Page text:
Once again, for latecomers to this story… Several years ago, some folks in Utah went to make a tiny, under $20 purchase from an e-tailer called KlearGear.com. Their order never came and they canceled the purchase. They then went online and wrote a negative review of the website. When KlearGear eventually got wind of this feedback — several years after it had been posted — it slapped the couple with a $3,500 Non-Disparagement Fee.
The company claims that this fee is disclosed in its Terms of Sale that must be agreed to before making a purchase. The couple says it was not in the terms when they placed their order — which, again, never arrived, which to us would seem to void any non-disparagement agreement.
Even if the clause was in the terms, we found it buried two levels deep on the KlearGear site, on a page that is separate from what comes up when the shopper clicks on the Terms of Sale button. Clicking on that button takes you to a “Help” page, and about halfway down that page there is another link to the actual page with the Non-Disparagement clause.
When the couple didn’t pay, KlearGear turned their alleged debt over to a collections agency, which reported the $3,500 to the credit bureaus, resulting in damage to the couple’s credit score.
Represented by advocacy group Public Citizen, the couple sued KlearGear in a Utah court. KlearGear never responded to the complaint and in May, the court issued a default judgement against the company.
KlearGear’s owners finally spoke up after the judgement, saying it didn’t count because the France-based parent company says it never received any notice of the suit. And in spite of the fact that the KlearGear site listed a Grandville, MI, address (and shows a photo of a building at that address) for its “Legal Department,” the parent company claims it has no presence in the U.S. and the court documents should not have been sent to that address.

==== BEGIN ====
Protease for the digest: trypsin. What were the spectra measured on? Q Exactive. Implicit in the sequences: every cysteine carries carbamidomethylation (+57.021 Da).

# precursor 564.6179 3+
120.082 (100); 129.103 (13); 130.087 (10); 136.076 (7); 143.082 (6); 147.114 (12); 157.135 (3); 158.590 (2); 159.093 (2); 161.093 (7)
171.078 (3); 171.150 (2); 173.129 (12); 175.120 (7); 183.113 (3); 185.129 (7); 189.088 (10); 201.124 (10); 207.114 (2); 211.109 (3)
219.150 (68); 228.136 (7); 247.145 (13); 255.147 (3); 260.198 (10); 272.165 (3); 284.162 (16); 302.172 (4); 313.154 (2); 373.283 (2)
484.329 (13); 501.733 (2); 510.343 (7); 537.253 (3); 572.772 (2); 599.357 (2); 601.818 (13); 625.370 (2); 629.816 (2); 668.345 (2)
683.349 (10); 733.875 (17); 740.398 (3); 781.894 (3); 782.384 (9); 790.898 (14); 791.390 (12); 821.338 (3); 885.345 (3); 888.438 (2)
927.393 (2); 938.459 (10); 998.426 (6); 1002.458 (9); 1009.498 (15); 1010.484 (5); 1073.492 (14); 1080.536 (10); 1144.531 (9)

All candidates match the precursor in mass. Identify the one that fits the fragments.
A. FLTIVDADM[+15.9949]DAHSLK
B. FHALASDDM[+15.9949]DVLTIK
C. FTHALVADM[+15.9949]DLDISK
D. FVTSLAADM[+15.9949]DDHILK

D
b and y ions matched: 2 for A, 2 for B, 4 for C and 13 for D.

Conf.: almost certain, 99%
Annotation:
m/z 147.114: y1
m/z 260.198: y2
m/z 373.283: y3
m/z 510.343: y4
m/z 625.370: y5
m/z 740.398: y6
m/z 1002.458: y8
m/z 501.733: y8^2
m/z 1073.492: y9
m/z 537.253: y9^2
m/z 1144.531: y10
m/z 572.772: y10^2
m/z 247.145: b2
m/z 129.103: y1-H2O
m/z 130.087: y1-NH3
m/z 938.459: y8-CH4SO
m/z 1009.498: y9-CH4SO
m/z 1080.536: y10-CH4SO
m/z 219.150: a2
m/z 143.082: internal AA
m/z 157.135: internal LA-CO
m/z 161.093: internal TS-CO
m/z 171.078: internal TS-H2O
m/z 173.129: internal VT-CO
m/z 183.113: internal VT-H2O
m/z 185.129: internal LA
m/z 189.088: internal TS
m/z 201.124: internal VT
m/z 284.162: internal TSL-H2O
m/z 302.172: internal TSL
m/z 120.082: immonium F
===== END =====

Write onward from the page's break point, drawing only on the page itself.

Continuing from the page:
But that company has not made good of any of its threats to have the judgement vacated. And so the case continued to the damages phase yesterday, with the court awarding the plaintiffs $306,750 in compensatory and punitive damages plus attorneys fees.
“Now we’re going to be figuring out where KlearGear’s assets are and how we can collect them,” Public Citizen attorney Scott Michelman, who has been representing the couple in this case, tells Ars Technica. “The French company that appears now to own KlearGear made a series of statements to the media in which they attacked this lawsuit and me in particular but they never made any kind of motion to the court so there was nothing for the court to rule on as far as their objections were concerned.”
In a statement to Consumerist, the couple explains that the purpose of the suit wasn’t about getting paid.
“The support we’ve received (and continue to receive) is far more of a win in my eyes than any amount of money,” they write in an e-mail. “If this means that any other retailer thinks twice before threatening a disgruntled customer, then we’ve done what we set out to do.”